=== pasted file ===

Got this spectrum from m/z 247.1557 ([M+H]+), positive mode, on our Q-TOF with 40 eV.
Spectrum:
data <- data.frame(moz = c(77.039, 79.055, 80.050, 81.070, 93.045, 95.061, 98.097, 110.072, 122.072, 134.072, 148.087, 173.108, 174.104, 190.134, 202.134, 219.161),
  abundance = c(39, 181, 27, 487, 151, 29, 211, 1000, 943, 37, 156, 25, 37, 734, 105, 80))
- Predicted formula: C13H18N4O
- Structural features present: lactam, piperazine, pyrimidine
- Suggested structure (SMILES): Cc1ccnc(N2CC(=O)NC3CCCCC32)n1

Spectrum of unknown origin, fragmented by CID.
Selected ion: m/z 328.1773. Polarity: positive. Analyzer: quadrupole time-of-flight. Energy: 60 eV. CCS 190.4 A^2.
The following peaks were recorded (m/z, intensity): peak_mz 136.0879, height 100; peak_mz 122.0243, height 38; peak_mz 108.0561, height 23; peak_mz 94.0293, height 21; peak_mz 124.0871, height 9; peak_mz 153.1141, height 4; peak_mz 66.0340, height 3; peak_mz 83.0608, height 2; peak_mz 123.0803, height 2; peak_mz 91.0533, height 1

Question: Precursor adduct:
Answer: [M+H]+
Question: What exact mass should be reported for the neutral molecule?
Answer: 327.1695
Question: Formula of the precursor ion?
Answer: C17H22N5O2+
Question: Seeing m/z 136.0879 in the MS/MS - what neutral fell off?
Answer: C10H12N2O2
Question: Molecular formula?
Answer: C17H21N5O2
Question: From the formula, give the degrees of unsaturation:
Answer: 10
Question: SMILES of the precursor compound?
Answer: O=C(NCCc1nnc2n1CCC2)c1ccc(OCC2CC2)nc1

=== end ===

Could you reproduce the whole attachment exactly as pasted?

Got this spectrum from m/z 247.1557 ([M+H]+), positive mode, on our Q-TOF with 40 eV.
Spectrum:
data <- data.frame(moz = c(77.039, 79.055, 80.050, 81.070, 93.045, 95.061, 98.097, 110.072, 122.072, 134.072, 148.087, 173.108, 174.104, 190.134, 202.134, 219.161),
  abundance = c(39, 181, 27, 487, 151, 29, 211, 1000, 943, 37, 156, 25, 37, 734, 105, 80))
- Predicted formula: C13H18N4O
- Structural features present: lactam, piperazine, pyrimidine
- Suggested structure (SMILES): Cc1ccnc(N2CC(=O)NC3CCCCC32)n1

Spectrum of unknown origin, fragmented by CID.
Selected ion: m/z 328.1773. Polarity: positive. Analyzer: quadrupole time-of-flight. Energy: 60 eV. CCS 190.4 A^2.
The following peaks were recorded (m/z, intensity): peak_mz 136.0879, height 100; peak_mz 122.0243, height 38; peak_mz 108.0561, height 23; peak_mz 94.0293, height 21; peak_mz 124.0871, height 9; peak_mz 153.1141, height 4; peak_mz 66.0340, height 3; peak_mz 83.0608, height 2; peak_mz 123.0803, height 2; peak_mz 91.0533, height 1

Question: Precursor adduct:
Answer: [M+H]+
Question: What exact mass should be reported for the neutral molecule?
Answer: 327.1695
Question: Formula of the precursor ion?
Answer: C17H22N5O2+
Question: Seeing m/z 136.0879 in the MS/MS - what neutral fell off?
Answer: C10H12N2O2
Question: Molecular formula?
Answer: C17H21N5O2
Question: From the formula, give the degrees of unsaturation:
Answer: 10
Question: SMILES of the precursor compound?
Answer: O=C(NCCc1nnc2n1CCC2)c1ccc(OCC2CC2)nc1